3. via Confucian principles and the warrior nobility that has existed since China's beginnings, the Wu Shi (warrior gentleman or "knight") class develops. archery is considered the most important skill.
    4. Horse archery is adapted from the Xiong Nu nomads by King Wujiang of Zhao. Soon all the warring states adopt it. it will be considered among the most important (if not the most important) military skill up until the late Qing dynasty

    Early Imperial (Qin, Han,Three kingdoms,Wei-Jin, Age of fragmentation, Sui, Tang)

    1. ritual archery reaches its peak of popularity during early Han dynasty.
    2. Emperor Han Wu Di makes cavalry the main striking force in the Chinese military making Horse archery skills even more important
    3. crossbow declines in popularity during the North-South dynasties due to popularity of heavy cavalry
    4. ritual archery vanishes by age of fragmentation slowly replaced by sport archery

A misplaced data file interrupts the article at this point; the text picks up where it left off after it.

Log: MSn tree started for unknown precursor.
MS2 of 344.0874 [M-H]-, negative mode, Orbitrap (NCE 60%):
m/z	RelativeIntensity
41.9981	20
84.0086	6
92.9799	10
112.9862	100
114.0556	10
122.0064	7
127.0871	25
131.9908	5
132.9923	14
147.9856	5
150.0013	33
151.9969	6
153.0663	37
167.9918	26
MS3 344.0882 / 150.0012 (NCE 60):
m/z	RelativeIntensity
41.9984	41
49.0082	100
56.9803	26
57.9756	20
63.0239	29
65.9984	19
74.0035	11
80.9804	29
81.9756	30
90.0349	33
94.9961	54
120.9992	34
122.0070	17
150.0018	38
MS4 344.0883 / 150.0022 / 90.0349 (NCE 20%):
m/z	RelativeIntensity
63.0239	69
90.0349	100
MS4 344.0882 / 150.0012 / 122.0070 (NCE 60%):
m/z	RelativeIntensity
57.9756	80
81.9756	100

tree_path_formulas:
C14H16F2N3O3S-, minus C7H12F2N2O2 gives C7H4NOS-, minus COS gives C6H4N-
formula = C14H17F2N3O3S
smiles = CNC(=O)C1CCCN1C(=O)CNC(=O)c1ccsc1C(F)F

5. Emperor Tang Tai Zong allows archery practice to occur right in his palace(hundreds being trained right in his palace). He joins them frequently
    6. Empress Wu ZeTian formalizes archery examinations (mounted, standing, sitting)
    7. sport archery becomes China's most popular sport during Tang
    8. Wang Ju's famous archery manual is written. archery instruction in the form of poems

    late Imperial (5 dynasties ten kingdoms, Song, Jin/Liao.Xi Xia, Yuan, Ming, Qing)

    1. crossbow becomes popular again
    2. automatic crossbow and divine siege crossbow invented in Song
    3. constant incursions of people skilled with bow like the Qidan and NuZhen during Song make archery skills even more important
    4. after Mongol conquest. the traditional Chinese recurve bow is re-evaluated and adapted to Mongol style. shorter bow length, lower draw weight enabling faster shooting as well as the string bridge
    5. by the Ming dynasty, 200 schools of archery styles exists
    6. Manchus re-introduce popularity of long heavy draw weight bows
    7. by 20th century, Chinese archery dies.


    now i proudly display my own bows

    http://img.photobucket.com/albums/v2...azulbow008.jpg
    this one above is a typical Ming Chinese/Mongol bow. 60 pound draw weight

    http://img.photobucket.com/albums/v2...azulbow001.jpg